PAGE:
Where was your shirt made? How was your shirt made?
There is an article in the New York Times this past Sunday about the human toll and the environmental toll of the international garment industry in Savar, Bangladesh. That’s the location where the Rana Plaza factory collapsed and killed at least 1,129 workers and injured over 2000 others, many permanently. Today will mark the fifth anniversary of that horrible tragedy.
Sewing garments is inherently difficult hard work, so bad working conditions and mistreatment are all the more disturbing.
Read that article to get a little insight to that world, but instead today I’ll put a little light on some positive garment efforts.
Here are four garment companies trying to make a difference:
I’ve toured the Los Angeles Apparel factory in downtown LA with unfettered access to talk to the workers. They are making fashionable garments in good working conditions. Look for my interview with CEO Dov Charney in the coming weeks and photos of my tour. Look for their shirts at a distributor near you.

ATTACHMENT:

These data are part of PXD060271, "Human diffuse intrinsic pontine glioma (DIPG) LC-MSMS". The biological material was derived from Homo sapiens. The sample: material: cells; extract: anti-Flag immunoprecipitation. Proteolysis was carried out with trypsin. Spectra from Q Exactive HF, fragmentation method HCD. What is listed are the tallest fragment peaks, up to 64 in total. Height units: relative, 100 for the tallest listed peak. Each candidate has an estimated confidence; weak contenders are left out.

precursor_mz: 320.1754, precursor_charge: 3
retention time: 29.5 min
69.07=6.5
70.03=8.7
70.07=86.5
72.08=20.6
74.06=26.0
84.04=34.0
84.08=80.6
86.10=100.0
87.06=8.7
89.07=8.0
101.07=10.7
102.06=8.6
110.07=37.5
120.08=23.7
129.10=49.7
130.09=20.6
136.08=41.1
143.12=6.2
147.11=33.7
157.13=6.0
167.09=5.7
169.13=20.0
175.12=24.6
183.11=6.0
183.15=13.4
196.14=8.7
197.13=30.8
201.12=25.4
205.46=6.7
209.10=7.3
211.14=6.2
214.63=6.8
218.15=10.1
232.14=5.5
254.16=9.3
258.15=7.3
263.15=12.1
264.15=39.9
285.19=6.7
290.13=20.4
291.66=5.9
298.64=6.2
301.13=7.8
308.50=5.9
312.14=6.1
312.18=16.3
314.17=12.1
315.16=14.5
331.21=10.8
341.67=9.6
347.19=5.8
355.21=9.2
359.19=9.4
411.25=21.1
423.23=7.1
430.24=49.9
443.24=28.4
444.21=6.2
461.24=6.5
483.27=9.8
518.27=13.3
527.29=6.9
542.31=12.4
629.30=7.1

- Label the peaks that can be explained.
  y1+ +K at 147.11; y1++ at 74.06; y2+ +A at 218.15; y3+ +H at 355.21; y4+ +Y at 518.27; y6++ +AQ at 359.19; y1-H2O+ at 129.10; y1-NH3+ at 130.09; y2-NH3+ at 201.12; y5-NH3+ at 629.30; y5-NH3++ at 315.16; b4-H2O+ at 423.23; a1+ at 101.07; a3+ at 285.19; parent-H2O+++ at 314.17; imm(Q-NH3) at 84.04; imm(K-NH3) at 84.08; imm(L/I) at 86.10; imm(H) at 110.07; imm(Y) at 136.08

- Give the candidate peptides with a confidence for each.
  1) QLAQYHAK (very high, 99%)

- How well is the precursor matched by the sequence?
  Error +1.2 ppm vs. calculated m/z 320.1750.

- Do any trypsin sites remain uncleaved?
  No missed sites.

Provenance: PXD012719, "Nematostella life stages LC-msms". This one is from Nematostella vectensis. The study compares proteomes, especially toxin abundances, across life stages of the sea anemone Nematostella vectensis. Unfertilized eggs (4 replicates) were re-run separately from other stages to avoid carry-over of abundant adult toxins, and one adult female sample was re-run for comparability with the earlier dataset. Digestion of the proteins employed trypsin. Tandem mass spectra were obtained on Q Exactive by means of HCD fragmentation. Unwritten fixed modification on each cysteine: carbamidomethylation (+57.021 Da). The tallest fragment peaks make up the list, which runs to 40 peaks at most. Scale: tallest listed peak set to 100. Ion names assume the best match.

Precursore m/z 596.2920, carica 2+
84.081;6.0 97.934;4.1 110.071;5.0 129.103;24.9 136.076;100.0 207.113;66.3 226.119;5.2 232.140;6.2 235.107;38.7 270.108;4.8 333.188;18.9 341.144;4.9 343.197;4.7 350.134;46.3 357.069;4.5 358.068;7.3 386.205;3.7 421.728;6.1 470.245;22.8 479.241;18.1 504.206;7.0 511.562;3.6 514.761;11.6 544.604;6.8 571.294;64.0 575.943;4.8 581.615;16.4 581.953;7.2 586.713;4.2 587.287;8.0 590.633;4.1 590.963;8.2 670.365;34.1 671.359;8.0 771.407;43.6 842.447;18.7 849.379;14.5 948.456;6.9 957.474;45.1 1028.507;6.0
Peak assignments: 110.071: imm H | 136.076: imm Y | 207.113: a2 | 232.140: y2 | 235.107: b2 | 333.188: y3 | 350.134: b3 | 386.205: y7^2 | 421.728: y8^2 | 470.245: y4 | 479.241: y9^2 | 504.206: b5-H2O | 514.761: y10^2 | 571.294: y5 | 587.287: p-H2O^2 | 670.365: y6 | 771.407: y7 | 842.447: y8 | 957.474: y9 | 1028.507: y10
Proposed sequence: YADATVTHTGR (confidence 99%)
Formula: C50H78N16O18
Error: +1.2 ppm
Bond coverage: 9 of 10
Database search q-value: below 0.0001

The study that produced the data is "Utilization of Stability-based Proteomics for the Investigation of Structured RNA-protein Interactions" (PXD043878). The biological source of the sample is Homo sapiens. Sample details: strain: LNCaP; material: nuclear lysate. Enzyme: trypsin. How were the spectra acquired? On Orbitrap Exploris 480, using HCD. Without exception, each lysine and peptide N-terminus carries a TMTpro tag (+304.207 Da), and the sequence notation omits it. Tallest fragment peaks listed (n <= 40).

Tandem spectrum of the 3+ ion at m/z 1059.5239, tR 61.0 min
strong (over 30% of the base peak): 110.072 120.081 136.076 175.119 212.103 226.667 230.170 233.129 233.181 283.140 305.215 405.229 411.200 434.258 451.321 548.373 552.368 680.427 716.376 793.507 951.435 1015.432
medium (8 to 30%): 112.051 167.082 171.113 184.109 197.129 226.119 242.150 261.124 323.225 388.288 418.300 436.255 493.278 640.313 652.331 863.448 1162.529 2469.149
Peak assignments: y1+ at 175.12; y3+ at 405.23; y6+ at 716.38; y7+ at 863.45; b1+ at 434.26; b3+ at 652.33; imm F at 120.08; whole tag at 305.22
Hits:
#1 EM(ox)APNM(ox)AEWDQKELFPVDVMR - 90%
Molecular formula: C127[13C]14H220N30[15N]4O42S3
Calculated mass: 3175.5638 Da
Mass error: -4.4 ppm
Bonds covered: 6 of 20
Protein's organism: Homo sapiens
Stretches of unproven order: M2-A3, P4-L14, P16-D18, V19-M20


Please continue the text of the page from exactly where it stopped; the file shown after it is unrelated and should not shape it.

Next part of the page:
I also toured plants of Bayside Apparel in the LA area. They also make garments in good working conditions right here in the US of A. We will be posting photos of that tour soon as well. Look in particular for their union made line which is sewn in a unionized facility. There are lots of talk about fair trade in garments, but the best protection workers have is a union. Inspectors come and go, but if workers are protected they can speak up about working conditions.
AllMade is a new line of shirts that are fashionable trilblends and made in Haiti under good working conditions. They are striving for supply chain transparency and to pay a living wage (not minimum wage!) They sell direct and they also offer trips to take tours of their sewing plant if you want to see for yourself.
All readers of this site are not in the garment industry. Alta Gracia shirts are not available wholesale to the garment industry, but Alta Gracia Apparel is made in the Dominican Republic and all workers are paid a certified living wage. Many colleges and some retail lines produce their garments on Alta Gracia blanks and you can find links on their website on where you can buy them.
Ask questions and don’t take some BS for an answer. Look into where your shirts are made and how they are made. Encourage your customers to make ethical garment choices.